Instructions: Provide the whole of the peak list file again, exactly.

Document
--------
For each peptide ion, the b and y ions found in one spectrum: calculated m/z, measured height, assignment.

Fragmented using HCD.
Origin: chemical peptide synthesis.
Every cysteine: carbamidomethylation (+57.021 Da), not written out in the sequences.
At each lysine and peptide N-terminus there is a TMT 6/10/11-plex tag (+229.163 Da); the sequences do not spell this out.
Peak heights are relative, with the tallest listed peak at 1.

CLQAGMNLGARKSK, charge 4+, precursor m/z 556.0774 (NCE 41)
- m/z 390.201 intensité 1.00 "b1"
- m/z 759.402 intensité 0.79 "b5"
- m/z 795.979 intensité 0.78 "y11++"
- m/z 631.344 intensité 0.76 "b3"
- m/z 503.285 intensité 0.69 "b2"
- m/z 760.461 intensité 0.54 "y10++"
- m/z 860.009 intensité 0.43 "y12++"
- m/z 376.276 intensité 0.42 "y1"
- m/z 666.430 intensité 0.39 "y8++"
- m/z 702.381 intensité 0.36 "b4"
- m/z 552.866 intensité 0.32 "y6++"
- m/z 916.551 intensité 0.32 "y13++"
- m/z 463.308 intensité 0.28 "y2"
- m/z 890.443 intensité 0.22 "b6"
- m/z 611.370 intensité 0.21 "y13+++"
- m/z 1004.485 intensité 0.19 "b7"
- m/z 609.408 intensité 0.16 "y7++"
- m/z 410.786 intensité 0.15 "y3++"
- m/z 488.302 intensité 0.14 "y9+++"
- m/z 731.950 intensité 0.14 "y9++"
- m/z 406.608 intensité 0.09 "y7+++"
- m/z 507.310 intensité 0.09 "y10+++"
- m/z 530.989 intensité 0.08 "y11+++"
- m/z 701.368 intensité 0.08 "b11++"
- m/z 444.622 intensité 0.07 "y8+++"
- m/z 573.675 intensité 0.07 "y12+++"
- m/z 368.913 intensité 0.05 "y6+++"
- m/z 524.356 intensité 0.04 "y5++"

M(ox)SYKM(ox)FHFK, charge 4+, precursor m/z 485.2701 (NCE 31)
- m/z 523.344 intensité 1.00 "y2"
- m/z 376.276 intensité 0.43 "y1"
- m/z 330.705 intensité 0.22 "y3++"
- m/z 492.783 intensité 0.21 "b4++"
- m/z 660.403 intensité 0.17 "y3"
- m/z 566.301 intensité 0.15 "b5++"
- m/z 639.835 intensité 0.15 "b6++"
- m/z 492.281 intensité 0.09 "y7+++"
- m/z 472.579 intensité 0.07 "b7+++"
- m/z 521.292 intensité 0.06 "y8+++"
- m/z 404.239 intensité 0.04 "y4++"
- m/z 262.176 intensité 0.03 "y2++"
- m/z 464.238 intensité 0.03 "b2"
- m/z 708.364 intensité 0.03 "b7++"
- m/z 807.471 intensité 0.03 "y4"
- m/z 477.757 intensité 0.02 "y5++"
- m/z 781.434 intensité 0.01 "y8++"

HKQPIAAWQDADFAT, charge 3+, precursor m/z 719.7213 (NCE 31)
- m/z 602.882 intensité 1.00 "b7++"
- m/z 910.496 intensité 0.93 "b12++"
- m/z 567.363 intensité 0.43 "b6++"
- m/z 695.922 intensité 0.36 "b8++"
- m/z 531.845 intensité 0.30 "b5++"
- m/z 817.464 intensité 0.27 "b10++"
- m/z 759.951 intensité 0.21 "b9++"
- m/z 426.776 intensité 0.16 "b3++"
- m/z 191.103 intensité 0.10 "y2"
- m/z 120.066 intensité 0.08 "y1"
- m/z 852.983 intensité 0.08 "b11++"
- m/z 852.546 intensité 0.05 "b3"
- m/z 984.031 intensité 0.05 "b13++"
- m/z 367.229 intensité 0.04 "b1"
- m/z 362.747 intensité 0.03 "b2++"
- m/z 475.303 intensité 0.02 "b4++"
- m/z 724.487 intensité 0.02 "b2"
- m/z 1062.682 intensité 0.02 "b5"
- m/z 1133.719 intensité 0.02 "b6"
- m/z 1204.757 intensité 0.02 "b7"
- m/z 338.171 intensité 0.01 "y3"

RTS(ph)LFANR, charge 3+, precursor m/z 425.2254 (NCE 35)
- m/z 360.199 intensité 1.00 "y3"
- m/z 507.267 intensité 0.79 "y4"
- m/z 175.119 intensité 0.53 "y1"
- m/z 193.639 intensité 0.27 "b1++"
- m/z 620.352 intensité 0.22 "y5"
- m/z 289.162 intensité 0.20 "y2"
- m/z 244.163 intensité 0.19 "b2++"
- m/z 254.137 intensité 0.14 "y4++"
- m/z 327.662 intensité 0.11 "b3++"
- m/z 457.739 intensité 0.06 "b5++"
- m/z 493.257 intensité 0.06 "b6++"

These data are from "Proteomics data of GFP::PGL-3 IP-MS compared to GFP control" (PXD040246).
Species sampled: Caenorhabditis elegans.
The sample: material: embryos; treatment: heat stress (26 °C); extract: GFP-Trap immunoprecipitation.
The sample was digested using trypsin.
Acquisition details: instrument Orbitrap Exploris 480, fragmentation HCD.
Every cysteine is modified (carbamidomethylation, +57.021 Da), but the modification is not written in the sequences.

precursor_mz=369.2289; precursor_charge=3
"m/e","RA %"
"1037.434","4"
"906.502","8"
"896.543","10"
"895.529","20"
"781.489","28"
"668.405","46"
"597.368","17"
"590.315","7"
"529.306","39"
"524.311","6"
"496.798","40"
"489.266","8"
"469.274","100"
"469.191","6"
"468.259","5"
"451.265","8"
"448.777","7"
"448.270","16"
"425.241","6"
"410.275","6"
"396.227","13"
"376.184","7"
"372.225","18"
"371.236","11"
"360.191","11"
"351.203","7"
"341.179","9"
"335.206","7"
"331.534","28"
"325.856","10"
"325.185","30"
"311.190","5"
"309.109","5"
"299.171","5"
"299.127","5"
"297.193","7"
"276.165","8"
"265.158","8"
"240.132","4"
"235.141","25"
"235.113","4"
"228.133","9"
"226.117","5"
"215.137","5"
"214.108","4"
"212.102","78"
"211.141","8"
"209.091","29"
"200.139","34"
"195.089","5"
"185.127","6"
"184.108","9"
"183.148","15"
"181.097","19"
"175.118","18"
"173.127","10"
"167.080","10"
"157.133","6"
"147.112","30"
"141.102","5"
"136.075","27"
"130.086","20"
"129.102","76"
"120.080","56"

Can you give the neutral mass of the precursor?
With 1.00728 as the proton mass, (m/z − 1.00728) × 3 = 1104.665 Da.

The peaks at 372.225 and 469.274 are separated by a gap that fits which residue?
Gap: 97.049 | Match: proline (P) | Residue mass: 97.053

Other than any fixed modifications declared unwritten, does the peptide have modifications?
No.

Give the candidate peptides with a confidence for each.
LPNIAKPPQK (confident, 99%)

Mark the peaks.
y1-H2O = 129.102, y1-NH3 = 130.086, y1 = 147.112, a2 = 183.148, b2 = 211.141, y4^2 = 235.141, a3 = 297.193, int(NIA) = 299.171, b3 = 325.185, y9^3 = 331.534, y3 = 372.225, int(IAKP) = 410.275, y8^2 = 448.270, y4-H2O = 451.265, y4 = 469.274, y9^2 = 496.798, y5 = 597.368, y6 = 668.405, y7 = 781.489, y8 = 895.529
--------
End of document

For each peptide ion, the b and y ions found in one spectrum: calculated m/z, measured height, assignment.

Fragmented using HCD.
Origin: chemical peptide synthesis.
Every cysteine: carbamidomethylation (+57.021 Da), not written out in the sequences.
At each lysine and peptide N-terminus there is a TMT 6/10/11-plex tag (+229.163 Da); the sequences do not spell this out.
Peak heights are relative, with the tallest listed peak at 1.

CLQAGMNLGARKSK, charge 4+, precursor m/z 556.0774 (NCE 41)
- m/z 390.201 intensité 1.00 "b1"
- m/z 759.402 intensité 0.79 "b5"
- m/z 795.979 intensité 0.78 "y11++"
- m/z 631.344 intensité 0.76 "b3"
- m/z 503.285 intensité 0.69 "b2"
- m/z 760.461 intensité 0.54 "y10++"
- m/z 860.009 intensité 0.43 "y12++"
- m/z 376.276 intensité 0.42 "y1"
- m/z 666.430 intensité 0.39 "y8++"
- m/z 702.381 intensité 0.36 "b4"
- m/z 552.866 intensité 0.32 "y6++"
- m/z 916.551 intensité 0.32 "y13++"
- m/z 463.308 intensité 0.28 "y2"
- m/z 890.443 intensité 0.22 "b6"
- m/z 611.370 intensité 0.21 "y13+++"
- m/z 1004.485 intensité 0.19 "b7"
- m/z 609.408 intensité 0.16 "y7++"
- m/z 410.786 intensité 0.15 "y3++"
- m/z 488.302 intensité 0.14 "y9+++"
- m/z 731.950 intensité 0.14 "y9++"
- m/z 406.608 intensité 0.09 "y7+++"
- m/z 507.310 intensité 0.09 "y10+++"
- m/z 530.989 intensité 0.08 "y11+++"
- m/z 701.368 intensité 0.08 "b11++"
- m/z 444.622 intensité 0.07 "y8+++"
- m/z 573.675 intensité 0.07 "y12+++"
- m/z 368.913 intensité 0.05 "y6+++"
- m/z 524.356 intensité 0.04 "y5++"

M(ox)SYKM(ox)FHFK, charge 4+, precursor m/z 485.2701 (NCE 31)
- m/z 523.344 intensité 1.00 "y2"
- m/z 376.276 intensité 0.43 "y1"
- m/z 330.705 intensité 0.22 "y3++"
- m/z 492.783 intensité 0.21 "b4++"
- m/z 660.403 intensité 0.17 "y3"
- m/z 566.301 intensité 0.15 "b5++"
- m/z 639.835 intensité 0.15 "b6++"
- m/z 492.281 intensité 0.09 "y7+++"
- m/z 472.579 intensité 0.07 "b7+++"
- m/z 521.292 intensité 0.06 "y8+++"
- m/z 404.239 intensité 0.04 "y4++"
- m/z 262.176 intensité 0.03 "y2++"
- m/z 464.238 intensité 0.03 "b2"
- m/z 708.364 intensité 0.03 "b7++"
- m/z 807.471 intensité 0.03 "y4"
- m/z 477.757 intensité 0.02 "y5++"
- m/z 781.434 intensité 0.01 "y8++"

HKQPIAAWQDADFAT, charge 3+, precursor m/z 719.7213 (NCE 31)
- m/z 602.882 intensité 1.00 "b7++"
- m/z 910.496 intensité 0.93 "b12++"
- m/z 567.363 intensité 0.43 "b6++"
- m/z 695.922 intensité 0.36 "b8++"
- m/z 531.845 intensité 0.30 "b5++"
- m/z 817.464 intensité 0.27 "b10++"
- m/z 759.951 intensité 0.21 "b9++"
- m/z 426.776 intensité 0.16 "b3++"
- m/z 191.103 intensité 0.10 "y2"
- m/z 120.066 intensité 0.08 "y1"
- m/z 852.983 intensité 0.08 "b11++"
- m/z 852.546 intensité 0.05 "b3"
- m/z 984.031 intensité 0.05 "b13++"
- m/z 367.229 intensité 0.04 "b1"
- m/z 362.747 intensité 0.03 "b2++"
- m/z 475.303 intensité 0.02 "b4++"
- m/z 724.487 intensité 0.02 "b2"
- m/z 1062.682 intensité 0.02 "b5"
- m/z 1133.719 intensité 0.02 "b6"
- m/z 1204.757 intensité 0.02 "b7"
- m/z 338.171 intensité 0.01 "y3"

RTS(ph)LFANR, charge 3+, precursor m/z 425.2254 (NCE 35)
- m/z 360.199 intensité 1.00 "y3"
- m/z 507.267 intensité 0.79 "y4"
- m/z 175.119 intensité 0.53 "y1"
- m/z 193.639 intensité 0.27 "b1++"
- m/z 620.352 intensité 0.22 "y5"
- m/z 289.162 intensité 0.20 "y2"
- m/z 244.163 intensité 0.19 "b2++"
- m/z 254.137 intensité 0.14 "y4++"
- m/z 327.662 intensité 0.11 "b3++"
- m/z 457.739 intensité 0.06 "b5++"
- m/z 493.257 intensité 0.06 "b6++"

These data are from "Proteomics data of GFP::PGL-3 IP-MS compared to GFP control" (PXD040246).
Species sampled: Caenorhabditis elegans.
The sample: material: embryos; treatment: heat stress (26 °C); extract: GFP-Trap immunoprecipitation.
The sample was digested using trypsin.
Acquisition details: instrument Orbitrap Exploris 480, fragmentation HCD.
Every cysteine is modified (carbamidomethylation, +57.021 Da), but the modification is not written in the sequences.

precursor_mz=369.2289; precursor_charge=3
"m/e","RA %"
"1037.434","4"
"906.502","8"
"896.543","10"
"895.529","20"
"781.489","28"
"668.405","46"
"597.368","17"
"590.315","7"
"529.306","39"
"524.311","6"
"496.798","40"
"489.266","8"
"469.274","100"
"469.191","6"
"468.259","5"
"451.265","8"
"448.777","7"
"448.270","16"
"425.241","6"
"410.275","6"
"396.227","13"
"376.184","7"
"372.225","18"
"371.236","11"
"360.191","11"
"351.203","7"
"341.179","9"
"335.206","7"
"331.534","28"
"325.856","10"
"325.185","30"
"311.190","5"
"309.109","5"
"299.171","5"
"299.127","5"
"297.193","7"
"276.165","8"
"265.158","8"
"240.132","4"
"235.141","25"
"235.113","4"
"228.133","9"
"226.117","5"
"215.137","5"
"214.108","4"
"212.102","78"
"211.141","8"
"209.091","29"
"200.139","34"
"195.089","5"
"185.127","6"
"184.108","9"
"183.148","15"
"181.097","19"
"175.118","18"
"173.127","10"
"167.080","10"
"157.133","6"
"147.112","30"
"141.102","5"
"136.075","27"
"130.086","20"
"129.102","76"
"120.080","56"

Can you give the neutral mass of the precursor?
With 1.00728 as the proton mass, (m/z − 1.00728) × 3 = 1104.665 Da.

The peaks at 372.225 and 469.274 are separated by a gap that fits which residue?
Gap: 97.049 | Match: proline (P) | Residue mass: 97.053

Other than any fixed modifications declared unwritten, does the peptide have modifications?
No.

Give the candidate peptides with a confidence for each.
LPNIAKPPQK (confident, 99%)

Mark the peaks.
y1-H2O = 129.102, y1-NH3 = 130.086, y1 = 147.112, a2 = 183.148, b2 = 211.141, y4^2 = 235.141, a3 = 297.193, int(NIA) = 299.171, b3 = 325.185, y9^3 = 331.534, y3 = 372.225, int(IAKP) = 410.275, y8^2 = 448.270, y4-H2O = 451.265, y4 = 469.274, y9^2 = 496.798, y5 = 597.368, y6 = 668.405, y7 = 781.489, y8 = 895.529